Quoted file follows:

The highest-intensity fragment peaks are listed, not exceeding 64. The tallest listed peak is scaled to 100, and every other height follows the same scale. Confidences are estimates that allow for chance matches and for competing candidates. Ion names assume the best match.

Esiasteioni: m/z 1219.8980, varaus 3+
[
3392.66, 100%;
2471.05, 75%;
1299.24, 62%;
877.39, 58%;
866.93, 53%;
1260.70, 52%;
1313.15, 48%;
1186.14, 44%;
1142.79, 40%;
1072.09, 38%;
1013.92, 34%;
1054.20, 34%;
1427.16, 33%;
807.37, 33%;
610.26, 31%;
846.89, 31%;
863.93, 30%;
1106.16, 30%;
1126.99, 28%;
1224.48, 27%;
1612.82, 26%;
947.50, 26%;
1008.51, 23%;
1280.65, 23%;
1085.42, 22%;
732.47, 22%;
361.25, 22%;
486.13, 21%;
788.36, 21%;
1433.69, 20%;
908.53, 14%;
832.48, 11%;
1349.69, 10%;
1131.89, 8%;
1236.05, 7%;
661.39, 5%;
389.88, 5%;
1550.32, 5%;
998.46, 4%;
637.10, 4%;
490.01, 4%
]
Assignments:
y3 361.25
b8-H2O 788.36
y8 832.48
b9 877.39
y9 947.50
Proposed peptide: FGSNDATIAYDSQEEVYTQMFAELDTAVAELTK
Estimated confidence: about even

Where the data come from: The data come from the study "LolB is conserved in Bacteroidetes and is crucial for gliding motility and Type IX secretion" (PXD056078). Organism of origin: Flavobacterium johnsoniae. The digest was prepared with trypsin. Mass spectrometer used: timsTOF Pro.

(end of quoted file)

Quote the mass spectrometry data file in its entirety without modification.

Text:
The highest-intensity fragment peaks are listed, not exceeding 64. The tallest listed peak is scaled to 100, and every other height follows the same scale. Confidences are estimates that allow for chance matches and for competing candidates. Ion names assume the best match.

Esiasteioni: m/z 1219.8980, varaus 3+
[
3392.66, 100%;
2471.05, 75%;
1299.24, 62%;
877.39, 58%;
866.93, 53%;
1260.70, 52%;
1313.15, 48%;
1186.14, 44%;
1142.79, 40%;
1072.09, 38%;
1013.92, 34%;
1054.20, 34%;
1427.16, 33%;
807.37, 33%;
610.26, 31%;
846.89, 31%;
863.93, 30%;
1106.16, 30%;
1126.99, 28%;
1224.48, 27%;
1612.82, 26%;
947.50, 26%;
1008.51, 23%;
1280.65, 23%;
1085.42, 22%;
732.47, 22%;
361.25, 22%;
486.13, 21%;
788.36, 21%;
1433.69, 20%;
908.53, 14%;
832.48, 11%;
1349.69, 10%;
1131.89, 8%;
1236.05, 7%;
661.39, 5%;
389.88, 5%;
1550.32, 5%;
998.46, 4%;
637.10, 4%;
490.01, 4%
]
Assignments:
y3 361.25
b8-H2O 788.36
y8 832.48
b9 877.39
y9 947.50
Proposed peptide: FGSNDATIAYDSQEEVYTQMFAELDTAVAELTK
Estimated confidence: about even

Where the data come from: The data come from the study "LolB is conserved in Bacteroidetes and is crucial for gliding motility and Type IX secretion" (PXD056078). Organism of origin: Flavobacterium johnsoniae. The digest was prepared with trypsin. Mass spectrometer used: timsTOF Pro.